Increasing the money supply, on the other hand, will first of all permit more and more exchange to take place – production will increase. A limit will be reached, however, where it is not possible to carry on more exchange. Prices begin to rise as the value of the monetary unit falls.
The Happy Mean
Is there, then, a happy mean for a nation's money supply? Yes. This comes when the supply of money is ample enough to carry out all the exchange of goods and services that the people wish to effect by putting their goods and services on the market, yet is not so great that goods and services begin to become scarce in terms of money available at the accepted price level, so that prices start to rise. This level, though it may seem hard to determine, in actual fact is not as difficult to achieve as may be supposed. For one thing, our general level of prices is a fairly stable factor, and profiteering and excessive profits need not be expected, unless there is either a monopoly situation, or obvious scarcities of goods, to make them command a “black market” price. For another, the index of unemployment shows fairly clearly whether or not there is an excessive, or else an insufficient, demand for labour, one of the most universal, but perishable, forms of wealth. It can always be expected that there will be a certain amount of “frictional” unemployment, as people move from job to job, or take time to acquire new skills. We can also expect that as a country becomes richer, more people may choose to retire earlier from the labour force. The index of the people who are “involuntarily unemployed” - that is, qualified for work but yet without employment, shows clearly whether the money supply is sufficient to finance the process of exchange or not.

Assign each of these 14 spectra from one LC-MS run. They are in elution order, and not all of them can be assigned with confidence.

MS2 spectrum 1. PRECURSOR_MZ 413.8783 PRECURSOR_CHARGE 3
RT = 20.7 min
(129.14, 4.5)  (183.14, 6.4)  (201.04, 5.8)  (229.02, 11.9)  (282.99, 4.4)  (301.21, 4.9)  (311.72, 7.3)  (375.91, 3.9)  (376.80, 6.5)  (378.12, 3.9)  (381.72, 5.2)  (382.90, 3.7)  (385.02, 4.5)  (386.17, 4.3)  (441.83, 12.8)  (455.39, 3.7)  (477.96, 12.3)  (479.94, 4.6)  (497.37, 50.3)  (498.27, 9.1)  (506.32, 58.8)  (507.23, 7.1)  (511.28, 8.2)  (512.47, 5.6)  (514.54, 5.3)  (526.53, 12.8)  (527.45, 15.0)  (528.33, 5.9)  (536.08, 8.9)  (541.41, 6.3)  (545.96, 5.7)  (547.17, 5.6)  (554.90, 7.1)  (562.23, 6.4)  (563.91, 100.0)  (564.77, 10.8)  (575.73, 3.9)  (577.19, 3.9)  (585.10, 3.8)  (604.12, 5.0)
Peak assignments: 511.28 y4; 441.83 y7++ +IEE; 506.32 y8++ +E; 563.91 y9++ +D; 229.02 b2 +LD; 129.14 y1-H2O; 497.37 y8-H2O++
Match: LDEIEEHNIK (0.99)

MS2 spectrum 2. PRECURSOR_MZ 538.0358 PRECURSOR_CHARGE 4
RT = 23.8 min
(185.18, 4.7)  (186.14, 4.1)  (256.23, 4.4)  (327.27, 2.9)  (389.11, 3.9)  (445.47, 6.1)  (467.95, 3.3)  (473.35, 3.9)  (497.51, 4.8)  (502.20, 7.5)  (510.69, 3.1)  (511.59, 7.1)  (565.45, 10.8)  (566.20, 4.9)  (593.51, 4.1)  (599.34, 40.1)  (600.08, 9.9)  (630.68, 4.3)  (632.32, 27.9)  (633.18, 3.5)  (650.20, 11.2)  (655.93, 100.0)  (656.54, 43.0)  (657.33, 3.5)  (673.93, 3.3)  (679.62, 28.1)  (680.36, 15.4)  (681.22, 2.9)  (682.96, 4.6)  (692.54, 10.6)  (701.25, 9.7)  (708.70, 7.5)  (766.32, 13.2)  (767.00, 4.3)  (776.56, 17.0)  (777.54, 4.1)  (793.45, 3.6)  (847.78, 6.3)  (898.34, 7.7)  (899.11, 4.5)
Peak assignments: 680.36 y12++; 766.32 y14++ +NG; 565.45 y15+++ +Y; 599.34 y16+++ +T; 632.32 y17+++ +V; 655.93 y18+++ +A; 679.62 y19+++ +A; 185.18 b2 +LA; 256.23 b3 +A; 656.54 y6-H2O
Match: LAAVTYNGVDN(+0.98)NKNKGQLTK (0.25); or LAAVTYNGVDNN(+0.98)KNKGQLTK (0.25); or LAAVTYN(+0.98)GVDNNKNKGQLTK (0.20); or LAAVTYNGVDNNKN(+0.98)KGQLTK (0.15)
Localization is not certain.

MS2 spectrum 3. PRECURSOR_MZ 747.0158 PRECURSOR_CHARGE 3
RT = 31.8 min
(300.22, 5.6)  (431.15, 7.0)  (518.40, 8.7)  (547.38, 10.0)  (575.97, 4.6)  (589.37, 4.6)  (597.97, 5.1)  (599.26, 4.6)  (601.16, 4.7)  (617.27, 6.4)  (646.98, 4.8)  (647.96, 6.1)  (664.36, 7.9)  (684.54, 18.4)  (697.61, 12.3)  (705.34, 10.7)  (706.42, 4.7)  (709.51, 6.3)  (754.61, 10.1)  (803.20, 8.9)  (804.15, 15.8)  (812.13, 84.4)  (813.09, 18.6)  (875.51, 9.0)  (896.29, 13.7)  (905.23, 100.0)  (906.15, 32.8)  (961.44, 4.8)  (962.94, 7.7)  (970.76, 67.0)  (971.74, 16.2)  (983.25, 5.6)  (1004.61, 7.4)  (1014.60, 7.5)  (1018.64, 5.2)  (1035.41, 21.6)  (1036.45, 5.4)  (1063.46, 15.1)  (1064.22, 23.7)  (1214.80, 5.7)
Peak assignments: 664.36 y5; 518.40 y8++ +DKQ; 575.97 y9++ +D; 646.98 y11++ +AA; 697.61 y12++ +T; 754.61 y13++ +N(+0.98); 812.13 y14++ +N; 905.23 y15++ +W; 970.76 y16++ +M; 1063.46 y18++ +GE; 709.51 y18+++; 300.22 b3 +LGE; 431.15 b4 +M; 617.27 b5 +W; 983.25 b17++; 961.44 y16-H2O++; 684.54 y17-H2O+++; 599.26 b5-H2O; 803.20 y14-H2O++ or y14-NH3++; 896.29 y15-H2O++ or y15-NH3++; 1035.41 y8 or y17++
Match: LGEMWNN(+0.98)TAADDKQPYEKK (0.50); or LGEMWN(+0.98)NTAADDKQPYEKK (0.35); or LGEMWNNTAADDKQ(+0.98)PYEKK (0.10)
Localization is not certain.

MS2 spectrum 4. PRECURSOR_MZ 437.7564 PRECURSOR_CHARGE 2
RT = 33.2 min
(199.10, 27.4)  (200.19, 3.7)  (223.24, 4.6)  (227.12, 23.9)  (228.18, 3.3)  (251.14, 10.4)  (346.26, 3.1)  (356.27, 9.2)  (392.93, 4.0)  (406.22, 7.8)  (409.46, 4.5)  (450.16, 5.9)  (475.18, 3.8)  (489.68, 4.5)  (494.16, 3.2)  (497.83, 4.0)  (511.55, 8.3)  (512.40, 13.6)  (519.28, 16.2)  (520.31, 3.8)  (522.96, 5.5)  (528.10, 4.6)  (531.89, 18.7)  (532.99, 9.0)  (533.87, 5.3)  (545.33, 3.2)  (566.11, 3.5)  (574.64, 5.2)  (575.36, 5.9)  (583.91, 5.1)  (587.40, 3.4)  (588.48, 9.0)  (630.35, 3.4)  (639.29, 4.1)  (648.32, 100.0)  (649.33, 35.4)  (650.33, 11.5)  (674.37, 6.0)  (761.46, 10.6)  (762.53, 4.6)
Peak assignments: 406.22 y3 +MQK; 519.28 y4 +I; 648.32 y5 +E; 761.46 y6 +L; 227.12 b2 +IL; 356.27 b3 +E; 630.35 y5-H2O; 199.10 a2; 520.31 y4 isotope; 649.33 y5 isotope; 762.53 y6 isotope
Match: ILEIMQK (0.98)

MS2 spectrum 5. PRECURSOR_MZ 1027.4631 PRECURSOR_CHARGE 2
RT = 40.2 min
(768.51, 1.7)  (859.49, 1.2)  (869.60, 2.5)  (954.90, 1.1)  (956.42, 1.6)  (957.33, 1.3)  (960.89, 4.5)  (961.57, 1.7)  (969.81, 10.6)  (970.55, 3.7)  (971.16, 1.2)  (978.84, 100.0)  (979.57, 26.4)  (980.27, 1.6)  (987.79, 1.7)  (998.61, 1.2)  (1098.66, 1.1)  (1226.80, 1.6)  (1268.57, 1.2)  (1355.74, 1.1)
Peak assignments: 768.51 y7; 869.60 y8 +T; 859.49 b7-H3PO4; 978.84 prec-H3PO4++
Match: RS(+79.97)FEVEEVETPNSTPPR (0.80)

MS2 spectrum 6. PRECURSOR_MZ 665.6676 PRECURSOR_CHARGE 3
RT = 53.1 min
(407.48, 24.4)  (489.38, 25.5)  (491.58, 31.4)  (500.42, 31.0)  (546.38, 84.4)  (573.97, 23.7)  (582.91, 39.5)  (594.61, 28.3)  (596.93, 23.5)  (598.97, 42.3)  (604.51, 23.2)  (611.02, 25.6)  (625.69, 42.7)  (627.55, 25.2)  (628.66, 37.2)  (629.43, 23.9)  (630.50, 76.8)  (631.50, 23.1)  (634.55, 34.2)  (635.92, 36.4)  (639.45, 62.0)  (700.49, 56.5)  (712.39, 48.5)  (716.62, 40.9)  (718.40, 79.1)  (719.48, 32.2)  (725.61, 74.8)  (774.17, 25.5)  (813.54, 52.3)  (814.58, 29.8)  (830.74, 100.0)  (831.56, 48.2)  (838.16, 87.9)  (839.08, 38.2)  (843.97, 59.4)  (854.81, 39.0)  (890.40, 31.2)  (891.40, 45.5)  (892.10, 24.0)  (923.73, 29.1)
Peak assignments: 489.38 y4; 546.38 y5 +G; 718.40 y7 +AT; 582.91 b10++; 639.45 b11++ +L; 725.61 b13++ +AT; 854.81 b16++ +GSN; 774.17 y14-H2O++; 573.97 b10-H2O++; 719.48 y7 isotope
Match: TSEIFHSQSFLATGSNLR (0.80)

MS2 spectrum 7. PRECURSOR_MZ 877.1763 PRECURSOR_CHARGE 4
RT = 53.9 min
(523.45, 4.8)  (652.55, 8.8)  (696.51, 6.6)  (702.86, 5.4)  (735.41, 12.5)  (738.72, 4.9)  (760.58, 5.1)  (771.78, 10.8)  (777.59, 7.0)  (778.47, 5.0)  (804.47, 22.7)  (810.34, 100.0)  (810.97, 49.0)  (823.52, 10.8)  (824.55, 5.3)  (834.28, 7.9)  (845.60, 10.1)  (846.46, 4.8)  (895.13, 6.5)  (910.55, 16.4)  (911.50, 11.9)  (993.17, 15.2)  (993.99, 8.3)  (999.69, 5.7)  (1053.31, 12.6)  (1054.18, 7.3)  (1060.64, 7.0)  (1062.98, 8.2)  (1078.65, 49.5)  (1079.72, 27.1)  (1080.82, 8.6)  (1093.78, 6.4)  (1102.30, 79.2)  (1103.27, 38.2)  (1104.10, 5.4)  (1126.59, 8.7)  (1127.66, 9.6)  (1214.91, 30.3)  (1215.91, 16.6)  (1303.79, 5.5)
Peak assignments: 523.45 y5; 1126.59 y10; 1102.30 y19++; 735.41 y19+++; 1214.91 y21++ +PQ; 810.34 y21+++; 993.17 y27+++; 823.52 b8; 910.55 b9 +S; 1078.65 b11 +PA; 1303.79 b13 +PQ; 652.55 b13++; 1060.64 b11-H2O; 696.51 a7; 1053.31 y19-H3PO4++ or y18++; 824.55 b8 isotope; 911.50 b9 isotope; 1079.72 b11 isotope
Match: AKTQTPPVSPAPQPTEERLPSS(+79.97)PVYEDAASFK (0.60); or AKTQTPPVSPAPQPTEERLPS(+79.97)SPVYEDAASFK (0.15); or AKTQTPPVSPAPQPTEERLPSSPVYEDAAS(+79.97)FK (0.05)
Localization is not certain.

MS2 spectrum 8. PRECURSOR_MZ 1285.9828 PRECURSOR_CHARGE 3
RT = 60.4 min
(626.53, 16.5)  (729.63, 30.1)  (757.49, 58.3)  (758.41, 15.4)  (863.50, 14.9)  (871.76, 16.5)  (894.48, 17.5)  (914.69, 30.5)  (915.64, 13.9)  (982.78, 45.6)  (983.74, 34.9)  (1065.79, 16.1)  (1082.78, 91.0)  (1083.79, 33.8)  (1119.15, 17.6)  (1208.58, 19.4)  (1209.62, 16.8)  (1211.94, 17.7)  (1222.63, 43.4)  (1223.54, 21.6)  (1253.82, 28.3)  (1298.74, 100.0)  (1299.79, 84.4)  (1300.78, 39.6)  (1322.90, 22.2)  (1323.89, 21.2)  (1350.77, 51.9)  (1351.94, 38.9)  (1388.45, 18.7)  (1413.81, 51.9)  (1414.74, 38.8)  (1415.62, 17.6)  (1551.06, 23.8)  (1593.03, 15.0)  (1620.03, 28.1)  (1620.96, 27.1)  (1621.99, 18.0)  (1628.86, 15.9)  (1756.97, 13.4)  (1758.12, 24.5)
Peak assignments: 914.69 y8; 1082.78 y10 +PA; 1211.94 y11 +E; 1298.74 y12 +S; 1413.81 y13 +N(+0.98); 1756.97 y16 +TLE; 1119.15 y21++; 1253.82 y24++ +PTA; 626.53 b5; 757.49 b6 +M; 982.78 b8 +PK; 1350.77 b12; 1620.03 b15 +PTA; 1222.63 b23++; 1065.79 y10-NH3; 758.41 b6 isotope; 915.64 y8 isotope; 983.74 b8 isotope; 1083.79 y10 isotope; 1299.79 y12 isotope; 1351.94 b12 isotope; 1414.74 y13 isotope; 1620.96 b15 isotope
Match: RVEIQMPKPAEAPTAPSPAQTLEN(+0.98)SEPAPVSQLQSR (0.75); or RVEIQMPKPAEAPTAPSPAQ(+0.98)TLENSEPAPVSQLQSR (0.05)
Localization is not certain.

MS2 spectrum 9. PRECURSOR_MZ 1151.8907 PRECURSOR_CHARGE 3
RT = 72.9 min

Also, the framework of Society, and the way in which people receive and spend their incomes, does not change suddenly from day to day. There is in fact a very steady relationship indeed between a nation's Gross National Product in any year, and the money supply. Between 1926 and 1983, for instance, the lowest ratio, in 1966, was 33%, or a four month period of circulation. The highest was the year 1946, resulting from the pressures of wartime inflation, at 58.2% (7 months). In more recent years, ratios of M2 money supply to Gross Domestic Product were a high of 58.14% in 1993, (7 months)(1) but for the years 1988, 1998 and 2003 were all between 50 and 51% (6 months)(2) For a very long period of time, therefore, the ratio of money supply to Gross Domestic Product for the previous year (that is, the total price of goods and services produced in that year) varied to indicate a circulation period between a minimum of four months and a maximum of seven, in spite of extremes of boom and depression. The most usual period in recent years has been around six months.
This simply means that in our present state of society, the average dollar takes a certain fairly fixed time to be received as income by a consumer, spend on the products of industry, and pass through industry until once again it is a payment to a consumer, as wage, salary or dividend income. In the short term, therefore, if we know in physical terms the goods and services that can be turned out by Canadians in any year, there is no great difficulty in calculating very closely indeed the amount of money the country needs to have in circulation in order to have those goods and services produced.